The good news is that the River did not surpass the height or strength of the emergency dikes.

The miracle is in the generosity and the sharing: people from near and far teamed up in sandbagging, plugging, pumping, monitoring, organizing, feeding and comforting. Friends and strangers from across the country and around the globe witnessed to God’s abundance through their prayers and encouragement. The first fruits and service owed to God were given to the people of the Red River Valley. It was, indeed, a holy offering.

Alternate First Reading

Commentary on 2 Samuel 11:1-15

Richard W. Nysse

The preacher needs to plan carefully how to allocate the segments of the David and Bathsheba narrative over the next two weeks.

It is hard to imagine preaching on 2 Samuel 11:1-15 without moving to Nathan’s (and God’s!) confrontation in the next chapter. The consequences of David’s action extend to the death of Bathsheba’s son born from David’s adulterous act (cf. 2 Samuel 12:15b-23).

The deeds of David cannot be glossed over with a facile offer of grace such as “God can even use characters like this.” To do so would make light of the death of the child and all the subsequent turmoil in the family of David, including the rape of Tamar and the deaths of Amnon and Absalom. As 2 Samuel 12:10 states: “The sword shall never depart from your house.”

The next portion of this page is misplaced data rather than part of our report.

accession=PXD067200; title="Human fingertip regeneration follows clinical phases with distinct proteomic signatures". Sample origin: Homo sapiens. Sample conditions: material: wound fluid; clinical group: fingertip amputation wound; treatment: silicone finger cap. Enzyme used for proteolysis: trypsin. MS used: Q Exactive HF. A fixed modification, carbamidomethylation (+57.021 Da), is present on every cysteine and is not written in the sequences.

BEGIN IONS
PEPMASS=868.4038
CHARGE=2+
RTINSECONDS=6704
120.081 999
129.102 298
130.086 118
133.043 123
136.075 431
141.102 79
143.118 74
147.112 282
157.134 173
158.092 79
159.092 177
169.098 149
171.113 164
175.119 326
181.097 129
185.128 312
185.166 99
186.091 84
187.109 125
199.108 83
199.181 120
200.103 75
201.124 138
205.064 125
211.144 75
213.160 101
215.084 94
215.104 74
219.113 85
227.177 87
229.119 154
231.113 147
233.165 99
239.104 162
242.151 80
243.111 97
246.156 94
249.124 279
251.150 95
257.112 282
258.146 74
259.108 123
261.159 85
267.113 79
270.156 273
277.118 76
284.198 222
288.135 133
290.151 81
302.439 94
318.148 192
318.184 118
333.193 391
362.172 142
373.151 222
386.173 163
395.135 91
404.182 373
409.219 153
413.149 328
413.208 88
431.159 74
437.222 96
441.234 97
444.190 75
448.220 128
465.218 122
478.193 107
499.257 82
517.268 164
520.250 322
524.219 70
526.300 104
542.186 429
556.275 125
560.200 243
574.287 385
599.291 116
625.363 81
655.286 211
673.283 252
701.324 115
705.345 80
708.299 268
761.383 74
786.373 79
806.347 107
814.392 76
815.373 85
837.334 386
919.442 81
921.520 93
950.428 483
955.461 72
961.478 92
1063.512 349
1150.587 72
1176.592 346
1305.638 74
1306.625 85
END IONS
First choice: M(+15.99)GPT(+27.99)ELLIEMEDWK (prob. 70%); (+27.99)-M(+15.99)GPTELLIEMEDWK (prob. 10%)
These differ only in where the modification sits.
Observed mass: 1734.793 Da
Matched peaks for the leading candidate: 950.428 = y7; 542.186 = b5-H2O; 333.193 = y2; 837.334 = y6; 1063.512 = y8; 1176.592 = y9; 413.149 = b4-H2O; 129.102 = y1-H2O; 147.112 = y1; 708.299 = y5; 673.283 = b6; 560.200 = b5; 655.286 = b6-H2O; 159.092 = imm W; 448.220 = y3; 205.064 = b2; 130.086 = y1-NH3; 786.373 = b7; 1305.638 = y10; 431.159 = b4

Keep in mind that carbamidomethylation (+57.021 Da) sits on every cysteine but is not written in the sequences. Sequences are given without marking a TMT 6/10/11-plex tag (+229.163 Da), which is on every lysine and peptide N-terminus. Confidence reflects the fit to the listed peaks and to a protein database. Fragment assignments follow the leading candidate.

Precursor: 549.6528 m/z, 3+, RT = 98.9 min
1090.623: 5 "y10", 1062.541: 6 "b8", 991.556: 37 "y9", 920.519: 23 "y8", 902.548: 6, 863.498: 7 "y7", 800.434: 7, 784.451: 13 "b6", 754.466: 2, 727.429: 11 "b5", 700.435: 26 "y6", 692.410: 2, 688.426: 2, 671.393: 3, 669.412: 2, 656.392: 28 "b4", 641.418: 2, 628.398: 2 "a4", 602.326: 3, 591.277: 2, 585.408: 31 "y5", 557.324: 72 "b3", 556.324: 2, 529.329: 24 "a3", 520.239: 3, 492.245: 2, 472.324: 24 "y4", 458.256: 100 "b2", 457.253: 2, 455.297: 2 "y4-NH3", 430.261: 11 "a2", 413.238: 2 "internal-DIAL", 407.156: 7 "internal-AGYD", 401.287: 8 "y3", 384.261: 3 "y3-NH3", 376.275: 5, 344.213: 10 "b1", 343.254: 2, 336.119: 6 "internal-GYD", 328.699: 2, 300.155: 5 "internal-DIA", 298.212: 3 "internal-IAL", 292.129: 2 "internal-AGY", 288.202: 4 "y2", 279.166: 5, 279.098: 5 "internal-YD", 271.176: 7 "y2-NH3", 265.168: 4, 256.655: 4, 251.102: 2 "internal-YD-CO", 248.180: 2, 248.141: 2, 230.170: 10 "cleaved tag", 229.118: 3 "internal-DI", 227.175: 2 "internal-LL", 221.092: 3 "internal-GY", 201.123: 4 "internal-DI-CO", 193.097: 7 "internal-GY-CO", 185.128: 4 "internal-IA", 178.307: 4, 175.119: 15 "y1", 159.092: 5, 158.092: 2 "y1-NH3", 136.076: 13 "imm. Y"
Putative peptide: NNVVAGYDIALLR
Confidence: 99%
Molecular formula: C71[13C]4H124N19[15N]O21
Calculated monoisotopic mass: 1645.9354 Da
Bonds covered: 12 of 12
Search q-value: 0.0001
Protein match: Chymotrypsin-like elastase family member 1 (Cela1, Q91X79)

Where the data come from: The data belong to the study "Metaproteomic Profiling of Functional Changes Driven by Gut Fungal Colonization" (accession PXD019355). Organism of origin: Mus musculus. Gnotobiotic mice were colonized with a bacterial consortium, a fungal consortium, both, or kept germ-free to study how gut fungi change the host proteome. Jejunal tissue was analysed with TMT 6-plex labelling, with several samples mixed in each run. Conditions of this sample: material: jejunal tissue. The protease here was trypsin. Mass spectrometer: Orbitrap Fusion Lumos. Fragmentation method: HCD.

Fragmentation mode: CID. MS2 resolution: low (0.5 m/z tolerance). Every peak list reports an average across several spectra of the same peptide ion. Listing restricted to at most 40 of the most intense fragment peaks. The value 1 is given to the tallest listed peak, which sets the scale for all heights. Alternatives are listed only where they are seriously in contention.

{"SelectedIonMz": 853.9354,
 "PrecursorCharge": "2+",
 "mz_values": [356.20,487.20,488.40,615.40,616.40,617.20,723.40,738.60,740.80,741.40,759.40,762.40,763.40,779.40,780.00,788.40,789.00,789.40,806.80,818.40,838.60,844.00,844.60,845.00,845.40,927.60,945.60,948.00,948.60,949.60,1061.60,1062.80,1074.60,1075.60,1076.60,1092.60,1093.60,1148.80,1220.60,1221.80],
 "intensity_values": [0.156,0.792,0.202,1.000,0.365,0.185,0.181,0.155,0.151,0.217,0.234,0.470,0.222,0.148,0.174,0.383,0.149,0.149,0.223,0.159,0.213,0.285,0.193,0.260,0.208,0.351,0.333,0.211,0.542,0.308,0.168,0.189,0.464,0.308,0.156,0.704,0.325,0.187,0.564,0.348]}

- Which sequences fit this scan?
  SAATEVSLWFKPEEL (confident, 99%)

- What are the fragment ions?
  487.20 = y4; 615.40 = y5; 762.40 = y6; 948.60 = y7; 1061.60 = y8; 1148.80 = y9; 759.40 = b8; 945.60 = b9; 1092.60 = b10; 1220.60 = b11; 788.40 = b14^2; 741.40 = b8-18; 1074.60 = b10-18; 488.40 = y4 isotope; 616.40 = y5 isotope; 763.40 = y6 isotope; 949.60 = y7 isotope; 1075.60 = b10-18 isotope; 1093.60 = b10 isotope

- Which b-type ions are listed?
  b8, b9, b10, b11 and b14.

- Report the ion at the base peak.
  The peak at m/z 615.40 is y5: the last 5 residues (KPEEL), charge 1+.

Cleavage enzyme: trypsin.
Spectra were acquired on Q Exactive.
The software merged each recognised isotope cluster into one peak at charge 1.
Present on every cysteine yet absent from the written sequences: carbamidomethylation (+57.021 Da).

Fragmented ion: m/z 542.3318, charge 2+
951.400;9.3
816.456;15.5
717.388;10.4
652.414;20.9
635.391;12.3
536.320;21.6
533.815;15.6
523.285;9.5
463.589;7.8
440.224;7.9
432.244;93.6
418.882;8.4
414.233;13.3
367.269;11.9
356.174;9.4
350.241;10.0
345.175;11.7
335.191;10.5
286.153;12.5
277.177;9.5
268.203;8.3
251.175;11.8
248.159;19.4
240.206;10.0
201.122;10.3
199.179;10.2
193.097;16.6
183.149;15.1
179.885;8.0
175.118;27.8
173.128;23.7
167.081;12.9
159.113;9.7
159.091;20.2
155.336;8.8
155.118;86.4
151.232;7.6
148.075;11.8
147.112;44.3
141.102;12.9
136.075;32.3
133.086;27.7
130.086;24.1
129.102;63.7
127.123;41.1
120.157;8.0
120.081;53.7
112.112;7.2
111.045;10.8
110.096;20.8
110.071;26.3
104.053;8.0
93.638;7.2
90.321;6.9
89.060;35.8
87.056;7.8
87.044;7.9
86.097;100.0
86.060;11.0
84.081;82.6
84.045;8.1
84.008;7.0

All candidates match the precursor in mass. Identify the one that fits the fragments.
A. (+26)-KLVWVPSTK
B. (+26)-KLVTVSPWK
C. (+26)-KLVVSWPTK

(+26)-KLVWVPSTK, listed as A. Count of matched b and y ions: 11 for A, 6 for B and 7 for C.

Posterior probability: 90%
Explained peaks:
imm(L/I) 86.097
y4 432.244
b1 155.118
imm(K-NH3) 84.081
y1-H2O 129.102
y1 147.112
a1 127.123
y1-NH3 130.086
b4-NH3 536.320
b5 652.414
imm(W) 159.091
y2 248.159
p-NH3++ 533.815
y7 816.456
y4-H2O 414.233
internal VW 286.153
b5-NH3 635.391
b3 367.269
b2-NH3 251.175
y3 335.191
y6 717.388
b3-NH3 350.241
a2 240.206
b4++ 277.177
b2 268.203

2 Samuel 11:1-15 can be an occasion to ponder public trust and distrust. Loyalty to political leaders has limits. Dissent is not coterminous with treason. Patriotism is not the same as obedience to God. Even leaders chosen “by the will of God” and understood to be the “gift of God” are not to receive unqualified obedience parallel to that owed to God.

David’s exploitation and manipulation of power — even God-given power — is a paradigm for the ages, our own included. In fact, David’s conduct can be a mirror in which to examine our own cultural conduct. For example we might ask to what extent the exercise of our national power reenacts David’s. Being a “God blessed” nation does not exempt us from sin, just like being chosen by God did not exempt David from betraying and sinning against others.

The suggested ending of this reading leaves no doubt about David’s intentions. If we only read through vs. 15, we do not know Joab’s reaction. Joab has not always conformed to David’s intentions, but here David leaves himself open to Joab. Joab can hardly be trusted given his murder of Abner and the subsequent trouble (PR problem!) he caused David. David orders Joab to execute a tactic that puts Uriah in a highly vulnerable position. The tactic is probably not so unconventional as to raise suspicion among the rest of the soldiers, but David’s closing words leave no doubt about intent: “So that he may be struck down and die.”